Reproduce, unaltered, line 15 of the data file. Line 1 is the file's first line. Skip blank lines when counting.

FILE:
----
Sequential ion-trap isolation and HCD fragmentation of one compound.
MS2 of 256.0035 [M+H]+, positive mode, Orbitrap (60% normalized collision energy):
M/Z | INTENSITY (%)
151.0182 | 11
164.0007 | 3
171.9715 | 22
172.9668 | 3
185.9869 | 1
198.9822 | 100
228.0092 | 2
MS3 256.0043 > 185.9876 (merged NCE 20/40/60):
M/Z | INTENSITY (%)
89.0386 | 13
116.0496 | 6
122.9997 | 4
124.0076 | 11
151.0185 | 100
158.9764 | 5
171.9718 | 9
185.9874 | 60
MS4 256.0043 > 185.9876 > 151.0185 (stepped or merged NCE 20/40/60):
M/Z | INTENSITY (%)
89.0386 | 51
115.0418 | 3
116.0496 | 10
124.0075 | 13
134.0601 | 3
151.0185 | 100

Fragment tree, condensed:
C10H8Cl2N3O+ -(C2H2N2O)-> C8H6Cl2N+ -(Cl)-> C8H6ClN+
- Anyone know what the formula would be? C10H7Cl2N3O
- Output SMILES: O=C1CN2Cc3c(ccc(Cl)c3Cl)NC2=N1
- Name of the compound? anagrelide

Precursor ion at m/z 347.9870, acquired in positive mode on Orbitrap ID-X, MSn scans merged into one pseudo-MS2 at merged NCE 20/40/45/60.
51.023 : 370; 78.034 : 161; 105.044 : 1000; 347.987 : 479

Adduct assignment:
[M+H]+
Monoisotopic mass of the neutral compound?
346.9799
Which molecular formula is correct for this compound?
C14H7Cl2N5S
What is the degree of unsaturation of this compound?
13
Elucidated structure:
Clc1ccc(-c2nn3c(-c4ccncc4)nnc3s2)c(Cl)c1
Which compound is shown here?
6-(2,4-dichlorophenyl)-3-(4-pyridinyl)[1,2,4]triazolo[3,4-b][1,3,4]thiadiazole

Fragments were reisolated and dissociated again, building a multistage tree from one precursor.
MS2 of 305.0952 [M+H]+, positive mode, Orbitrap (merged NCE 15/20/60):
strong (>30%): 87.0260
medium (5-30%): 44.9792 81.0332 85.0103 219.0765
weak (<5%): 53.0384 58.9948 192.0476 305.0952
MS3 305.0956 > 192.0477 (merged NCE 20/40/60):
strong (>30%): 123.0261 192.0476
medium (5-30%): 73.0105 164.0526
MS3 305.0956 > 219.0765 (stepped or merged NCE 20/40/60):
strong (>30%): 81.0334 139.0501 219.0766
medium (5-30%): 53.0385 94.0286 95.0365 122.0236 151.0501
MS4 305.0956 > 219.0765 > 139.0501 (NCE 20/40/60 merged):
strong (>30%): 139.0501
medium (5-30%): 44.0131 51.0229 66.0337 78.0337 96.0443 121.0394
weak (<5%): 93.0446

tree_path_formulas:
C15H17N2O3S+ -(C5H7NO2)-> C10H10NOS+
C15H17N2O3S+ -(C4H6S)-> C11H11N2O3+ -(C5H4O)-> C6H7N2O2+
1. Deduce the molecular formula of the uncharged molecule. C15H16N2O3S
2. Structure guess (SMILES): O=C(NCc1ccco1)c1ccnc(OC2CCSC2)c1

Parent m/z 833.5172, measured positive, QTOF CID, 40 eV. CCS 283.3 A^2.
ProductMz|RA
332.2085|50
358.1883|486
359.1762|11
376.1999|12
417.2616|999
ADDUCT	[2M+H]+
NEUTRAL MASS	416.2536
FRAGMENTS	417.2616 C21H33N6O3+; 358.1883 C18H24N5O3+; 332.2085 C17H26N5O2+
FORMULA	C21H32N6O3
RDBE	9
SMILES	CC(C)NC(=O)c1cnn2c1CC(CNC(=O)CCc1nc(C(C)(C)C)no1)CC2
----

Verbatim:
122.9997 | 4